Falls Church resident Bill Lord’s new book “50 Years After Vietnam” is the irreverent but poignant memoir of a young draftee. Lord and his fellow soldiers were 19 and 20 year-olds fighting on the front lines in 1968. The country that sent them there had erupted in violence after the Tet Offensive and the assassinations of Martin Luther King, Jr. and Bobby Kennedy. As casualties mounted in Vietnam and the anti-war movement grew back home, Americans increasingly directed their anger at the very soldiers who were fighting the war.
“We were orphans out there on the battlefield,” Lord writes. “No one could tell us what we were fighting for and many of our fellow Americans had begun to hate us.” “50 Years After Vietnam” features excerpts from the letters Lord wrote home from the war, which became increasingly cynical and fearful as his time in Vietnam continued.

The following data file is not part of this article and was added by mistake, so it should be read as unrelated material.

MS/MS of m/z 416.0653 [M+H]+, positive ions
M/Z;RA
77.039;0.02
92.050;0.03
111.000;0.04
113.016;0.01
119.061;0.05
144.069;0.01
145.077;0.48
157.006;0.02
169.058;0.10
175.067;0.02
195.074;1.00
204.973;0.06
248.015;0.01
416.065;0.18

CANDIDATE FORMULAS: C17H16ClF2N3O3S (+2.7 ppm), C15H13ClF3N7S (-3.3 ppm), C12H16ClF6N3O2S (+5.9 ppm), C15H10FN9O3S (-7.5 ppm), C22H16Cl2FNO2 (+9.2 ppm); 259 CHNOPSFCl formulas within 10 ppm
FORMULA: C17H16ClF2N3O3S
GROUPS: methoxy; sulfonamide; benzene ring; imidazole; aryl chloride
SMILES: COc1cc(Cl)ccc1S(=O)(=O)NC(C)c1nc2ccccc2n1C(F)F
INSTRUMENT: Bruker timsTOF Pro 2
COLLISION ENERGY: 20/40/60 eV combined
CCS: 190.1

The book provides a brutally honest assessment of what these young soldiers, who were little more than children at the time, did to survive. Bill Lord had a long career as a television news reporter, foreign correspondent and news manager. For the past 35 years he ran major metropolitan TV newsrooms in Nashville, Seattle, Los Angeles and at WJLA-TV in Washington D.C. topping out as General Manager of WJLA-TV, the ABC affiliate, where he had more than 300 employees. He is a recipient of the Peabody Award, the DuPont-Columbia Award and multiple Emmy Awards.
Lord attributes many of the leadership skills he employed over his career to lessons learned as an infantry sergeant in Vietnam.
The book is available on Amazon Books.